North Atlantic right whale (NARW) distribution shifts have led to increased presence in the US mid‐Atlantic, which includes the New York Bight (NYB), an area with substantial vessel traffic. NARW vessel strikes are mitigated by a seasonal management area (SMA) that is active November–April. Within the SMA, vessels ≥ 19.8 m must travel at ≤10 knots. However, until recently, surveys of the NYB were not conducted after the NARW distribution shifted. Thus, it was unclear whether the SMA captured NARW presence in the NYB. Outside the SMA, voluntary speed restrictions are implemented over a limited area when NARW calls are acoustically detected; therefore, it was important to quantify NARW vocal activity. Acoustic recordings (2016–2020) were analyzed to determine NARW presence, vocal states, and diel pattern of vocal activity. NARWs were detected outside SMA boundaries, and medium/high vocal states (21–69 calls over 3–6 h) occurred while the SMA was inactive. Therefore, the SMA spatiotemporal boundaries should be revised. Vocal activity was highest at night (22:00–1:00), and NARWs were acoustically detected when they were not detected by aerial surveys, illustrating acoustic detections are a viable method for triggering mitigation measures when NARWs are vocalizing but are not visually observed.
... If conditions such as Wind, Sea Condition, Visibility, and Day/Night situation are considered together, it would be seen that they have a rather complex structure, and other factors such as fatigue and inexperience combine with those effects and could lead to marine accidents. A meteorological risk assessment system with a certain standard would be beneficial as a decision support tool for seafarers [9]. ...
Article
Full-text available
In recent years, numerous casualties have been associated with a lack of safe navigation of ships. Despite advanced navigation systems and the implementation of safety management systems onboard ships, maritime safety is still one of the major concerns for the shipping industry. This research proposes a proactive modeling approach that utilizes Fuzzy Logic and Adaptive Neuro-Fuzzy Inference Systems (ANFIS). The model primarily provides continuous meteorological risk assessment for ships to improve marine navigational safety. In the study, Wind Speed, Sea Conditions, Visibility, and Day/Night Ratio are converted to meteorological risk factors using meteorological risk assessment system. Supported by ANFIS, the meteorological risk assessment system has demonstrated that the database contains details of over 180 marine casualty information involving navigation and traffic accidents. The results emphasize that environmental factors, as well as the Day/Night ratio, significantly influence ship navigational safety. Hence, a meteorological risk assessment system can enhance navigational safety and prevent loss of life in the shipping industry. As a result, a meteorological risk assessment framework has enormous potential for preventing accidents and improving the safety and sustainability of the shipping industry. In this regard, the proposed model is a one-of-a-kind framework that will be extremely useful for mitigating and preventing the effects of maritime accidents.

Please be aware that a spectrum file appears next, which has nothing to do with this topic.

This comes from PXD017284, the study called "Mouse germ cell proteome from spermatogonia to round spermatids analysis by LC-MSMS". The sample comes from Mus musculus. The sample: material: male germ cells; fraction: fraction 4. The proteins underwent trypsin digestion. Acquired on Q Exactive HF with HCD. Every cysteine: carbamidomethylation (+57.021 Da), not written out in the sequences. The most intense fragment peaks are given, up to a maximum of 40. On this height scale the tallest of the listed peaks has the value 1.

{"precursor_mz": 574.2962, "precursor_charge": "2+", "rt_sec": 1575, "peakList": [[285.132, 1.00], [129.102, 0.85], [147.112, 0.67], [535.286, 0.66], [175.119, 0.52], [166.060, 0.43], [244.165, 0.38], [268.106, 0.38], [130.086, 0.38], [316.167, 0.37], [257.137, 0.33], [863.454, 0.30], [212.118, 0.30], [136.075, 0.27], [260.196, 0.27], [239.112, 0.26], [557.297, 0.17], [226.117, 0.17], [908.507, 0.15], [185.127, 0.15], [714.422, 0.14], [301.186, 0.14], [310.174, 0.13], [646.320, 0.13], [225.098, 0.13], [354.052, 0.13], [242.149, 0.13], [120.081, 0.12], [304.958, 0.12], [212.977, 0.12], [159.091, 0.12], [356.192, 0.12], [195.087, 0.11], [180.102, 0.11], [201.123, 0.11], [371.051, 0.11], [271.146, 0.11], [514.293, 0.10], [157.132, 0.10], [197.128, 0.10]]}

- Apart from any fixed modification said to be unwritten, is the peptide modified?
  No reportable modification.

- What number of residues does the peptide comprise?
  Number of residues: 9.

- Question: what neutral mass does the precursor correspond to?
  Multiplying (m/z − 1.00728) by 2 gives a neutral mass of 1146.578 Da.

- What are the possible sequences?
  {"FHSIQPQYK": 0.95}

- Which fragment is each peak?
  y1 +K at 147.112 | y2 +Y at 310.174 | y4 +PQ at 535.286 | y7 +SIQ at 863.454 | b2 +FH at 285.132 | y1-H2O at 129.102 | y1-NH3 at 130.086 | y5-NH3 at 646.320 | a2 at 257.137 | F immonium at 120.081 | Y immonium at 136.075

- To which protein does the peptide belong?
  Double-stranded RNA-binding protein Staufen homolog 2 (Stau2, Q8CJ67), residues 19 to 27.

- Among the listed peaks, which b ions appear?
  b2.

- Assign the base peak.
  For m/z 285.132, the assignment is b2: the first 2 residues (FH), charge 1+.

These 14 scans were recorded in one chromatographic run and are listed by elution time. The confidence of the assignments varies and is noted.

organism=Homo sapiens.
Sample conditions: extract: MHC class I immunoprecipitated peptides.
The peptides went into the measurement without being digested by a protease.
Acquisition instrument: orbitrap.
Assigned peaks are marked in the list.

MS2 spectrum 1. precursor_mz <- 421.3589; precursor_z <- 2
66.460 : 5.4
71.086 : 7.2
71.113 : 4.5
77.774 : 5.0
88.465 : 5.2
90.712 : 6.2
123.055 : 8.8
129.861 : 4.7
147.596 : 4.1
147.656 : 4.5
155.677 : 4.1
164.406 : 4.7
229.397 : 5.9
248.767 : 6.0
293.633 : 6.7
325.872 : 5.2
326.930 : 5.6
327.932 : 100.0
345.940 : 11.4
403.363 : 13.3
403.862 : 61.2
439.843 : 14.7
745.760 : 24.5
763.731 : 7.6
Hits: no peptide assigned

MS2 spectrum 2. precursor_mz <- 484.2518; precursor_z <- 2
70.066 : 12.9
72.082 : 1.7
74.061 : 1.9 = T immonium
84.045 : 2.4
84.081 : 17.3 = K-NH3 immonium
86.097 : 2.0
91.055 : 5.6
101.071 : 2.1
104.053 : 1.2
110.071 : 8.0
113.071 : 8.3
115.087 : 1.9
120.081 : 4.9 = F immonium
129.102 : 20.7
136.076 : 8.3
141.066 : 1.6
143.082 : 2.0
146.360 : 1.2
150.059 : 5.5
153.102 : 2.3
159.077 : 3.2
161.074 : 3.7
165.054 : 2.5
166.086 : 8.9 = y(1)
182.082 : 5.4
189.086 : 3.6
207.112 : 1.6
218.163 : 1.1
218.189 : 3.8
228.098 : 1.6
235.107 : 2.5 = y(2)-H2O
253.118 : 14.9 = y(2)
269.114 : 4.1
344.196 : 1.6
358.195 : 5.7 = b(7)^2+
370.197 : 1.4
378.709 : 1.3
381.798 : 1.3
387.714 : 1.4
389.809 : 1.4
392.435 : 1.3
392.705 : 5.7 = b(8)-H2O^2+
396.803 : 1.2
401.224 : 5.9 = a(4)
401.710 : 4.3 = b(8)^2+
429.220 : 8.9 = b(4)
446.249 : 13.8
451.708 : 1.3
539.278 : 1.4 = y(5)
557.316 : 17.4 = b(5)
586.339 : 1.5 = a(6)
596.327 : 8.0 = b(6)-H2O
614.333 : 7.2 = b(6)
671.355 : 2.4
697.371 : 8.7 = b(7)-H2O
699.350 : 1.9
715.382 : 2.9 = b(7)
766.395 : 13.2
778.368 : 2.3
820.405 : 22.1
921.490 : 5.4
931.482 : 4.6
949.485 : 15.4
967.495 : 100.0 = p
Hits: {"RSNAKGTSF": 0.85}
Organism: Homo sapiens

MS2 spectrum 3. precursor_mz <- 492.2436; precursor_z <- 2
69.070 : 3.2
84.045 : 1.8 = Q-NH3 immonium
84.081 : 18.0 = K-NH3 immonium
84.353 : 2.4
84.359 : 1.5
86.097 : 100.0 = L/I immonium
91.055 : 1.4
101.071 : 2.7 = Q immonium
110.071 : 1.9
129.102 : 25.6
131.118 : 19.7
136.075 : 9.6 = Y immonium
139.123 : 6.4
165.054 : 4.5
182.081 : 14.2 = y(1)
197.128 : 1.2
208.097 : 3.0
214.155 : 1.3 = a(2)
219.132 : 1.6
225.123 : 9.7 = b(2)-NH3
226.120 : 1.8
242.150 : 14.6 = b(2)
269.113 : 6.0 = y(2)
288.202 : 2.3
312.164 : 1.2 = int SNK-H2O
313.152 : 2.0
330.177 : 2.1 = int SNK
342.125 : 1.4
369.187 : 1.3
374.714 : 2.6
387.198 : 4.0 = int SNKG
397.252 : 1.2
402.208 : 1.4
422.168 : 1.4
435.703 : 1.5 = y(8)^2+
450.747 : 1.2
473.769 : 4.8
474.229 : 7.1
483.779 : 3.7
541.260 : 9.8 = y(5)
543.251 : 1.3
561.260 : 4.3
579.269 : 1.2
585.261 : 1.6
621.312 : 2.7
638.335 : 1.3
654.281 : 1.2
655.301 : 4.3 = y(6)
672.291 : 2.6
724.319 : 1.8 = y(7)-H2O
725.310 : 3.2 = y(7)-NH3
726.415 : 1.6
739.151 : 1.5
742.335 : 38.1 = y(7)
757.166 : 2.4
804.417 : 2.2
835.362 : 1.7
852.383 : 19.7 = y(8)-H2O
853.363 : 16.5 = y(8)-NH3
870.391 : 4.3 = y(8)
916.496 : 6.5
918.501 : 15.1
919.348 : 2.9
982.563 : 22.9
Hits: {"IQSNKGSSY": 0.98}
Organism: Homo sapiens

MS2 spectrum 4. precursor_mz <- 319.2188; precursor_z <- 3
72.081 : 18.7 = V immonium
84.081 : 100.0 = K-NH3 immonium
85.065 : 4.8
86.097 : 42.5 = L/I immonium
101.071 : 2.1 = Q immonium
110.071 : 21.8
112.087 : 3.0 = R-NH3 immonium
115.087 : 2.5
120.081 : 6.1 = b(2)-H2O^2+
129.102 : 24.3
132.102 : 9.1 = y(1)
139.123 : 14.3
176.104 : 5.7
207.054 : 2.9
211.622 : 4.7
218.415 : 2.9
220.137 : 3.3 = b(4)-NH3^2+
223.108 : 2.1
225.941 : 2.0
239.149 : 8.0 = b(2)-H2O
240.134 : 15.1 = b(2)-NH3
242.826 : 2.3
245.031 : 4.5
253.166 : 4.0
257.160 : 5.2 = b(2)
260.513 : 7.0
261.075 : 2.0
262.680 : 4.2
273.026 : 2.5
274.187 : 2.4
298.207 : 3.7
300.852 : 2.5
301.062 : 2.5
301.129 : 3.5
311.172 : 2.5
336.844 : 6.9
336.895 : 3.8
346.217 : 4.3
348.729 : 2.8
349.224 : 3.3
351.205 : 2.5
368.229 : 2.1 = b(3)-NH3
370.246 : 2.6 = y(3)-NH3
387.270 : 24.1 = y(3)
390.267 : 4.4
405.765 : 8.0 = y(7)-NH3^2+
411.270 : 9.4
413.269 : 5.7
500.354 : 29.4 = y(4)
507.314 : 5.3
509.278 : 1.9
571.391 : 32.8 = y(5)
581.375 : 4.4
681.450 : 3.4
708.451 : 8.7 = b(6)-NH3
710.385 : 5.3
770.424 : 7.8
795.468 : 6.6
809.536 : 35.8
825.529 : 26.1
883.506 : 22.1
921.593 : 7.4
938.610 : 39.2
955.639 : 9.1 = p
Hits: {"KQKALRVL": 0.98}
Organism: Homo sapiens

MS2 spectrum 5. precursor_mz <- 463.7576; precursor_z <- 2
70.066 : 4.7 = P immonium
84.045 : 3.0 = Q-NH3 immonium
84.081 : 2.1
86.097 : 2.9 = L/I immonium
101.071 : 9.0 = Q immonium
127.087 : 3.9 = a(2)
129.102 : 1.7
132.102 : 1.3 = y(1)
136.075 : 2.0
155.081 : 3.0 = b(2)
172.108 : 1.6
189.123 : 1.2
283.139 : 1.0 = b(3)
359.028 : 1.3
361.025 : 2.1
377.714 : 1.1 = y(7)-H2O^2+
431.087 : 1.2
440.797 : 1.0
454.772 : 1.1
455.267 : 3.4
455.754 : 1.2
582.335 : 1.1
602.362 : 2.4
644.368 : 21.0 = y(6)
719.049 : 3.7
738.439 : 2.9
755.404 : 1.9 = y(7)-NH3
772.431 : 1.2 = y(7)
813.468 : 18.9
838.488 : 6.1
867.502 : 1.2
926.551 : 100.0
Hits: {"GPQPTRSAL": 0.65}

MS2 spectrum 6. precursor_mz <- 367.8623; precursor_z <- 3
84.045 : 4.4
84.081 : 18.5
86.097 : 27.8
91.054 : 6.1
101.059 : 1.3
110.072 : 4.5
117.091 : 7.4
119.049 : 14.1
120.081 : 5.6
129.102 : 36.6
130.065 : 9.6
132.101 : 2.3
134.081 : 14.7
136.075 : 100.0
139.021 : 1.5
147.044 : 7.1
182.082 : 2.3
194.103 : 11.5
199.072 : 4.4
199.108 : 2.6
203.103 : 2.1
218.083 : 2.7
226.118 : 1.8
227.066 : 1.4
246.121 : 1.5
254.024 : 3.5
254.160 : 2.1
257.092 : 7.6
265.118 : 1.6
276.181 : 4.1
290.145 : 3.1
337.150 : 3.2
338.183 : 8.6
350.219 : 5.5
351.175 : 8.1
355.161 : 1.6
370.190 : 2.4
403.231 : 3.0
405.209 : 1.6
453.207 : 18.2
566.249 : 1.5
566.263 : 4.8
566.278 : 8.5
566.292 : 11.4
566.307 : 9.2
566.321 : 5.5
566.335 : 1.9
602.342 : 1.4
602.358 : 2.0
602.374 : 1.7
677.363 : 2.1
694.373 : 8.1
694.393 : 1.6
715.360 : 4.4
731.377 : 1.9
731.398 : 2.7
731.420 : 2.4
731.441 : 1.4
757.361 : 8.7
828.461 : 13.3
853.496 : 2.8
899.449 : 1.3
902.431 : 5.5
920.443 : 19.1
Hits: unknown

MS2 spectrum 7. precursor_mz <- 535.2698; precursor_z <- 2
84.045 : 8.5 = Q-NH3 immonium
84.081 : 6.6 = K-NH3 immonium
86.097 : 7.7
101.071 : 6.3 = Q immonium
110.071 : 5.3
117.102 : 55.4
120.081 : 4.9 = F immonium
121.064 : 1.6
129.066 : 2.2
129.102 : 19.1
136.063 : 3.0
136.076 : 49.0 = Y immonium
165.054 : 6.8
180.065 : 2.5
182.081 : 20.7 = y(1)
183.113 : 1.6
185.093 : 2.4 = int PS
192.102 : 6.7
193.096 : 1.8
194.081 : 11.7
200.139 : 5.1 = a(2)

... Recently, there have been several high-profile success stories, with large aggregations of whales returning to historical territories they have not occupied for years (Hucke-Gaete et al., 2004;Jackson et al., 2020). However, baleen whales now face a different set of threats that include changing ocean dynamics, increased ship traffic, and entanglement in fishing gear (Moore, 2019;Record et al., 2019;Silber et al., 2012;Tulloch et al., 2019). These growing anthropogenic threats disproportionately impact small, genetically distinct populations in areas densely occupied by humans, and many of these populations remain vulnerable (Caswell et al., 1999;Mate et al., 2015). ...
Article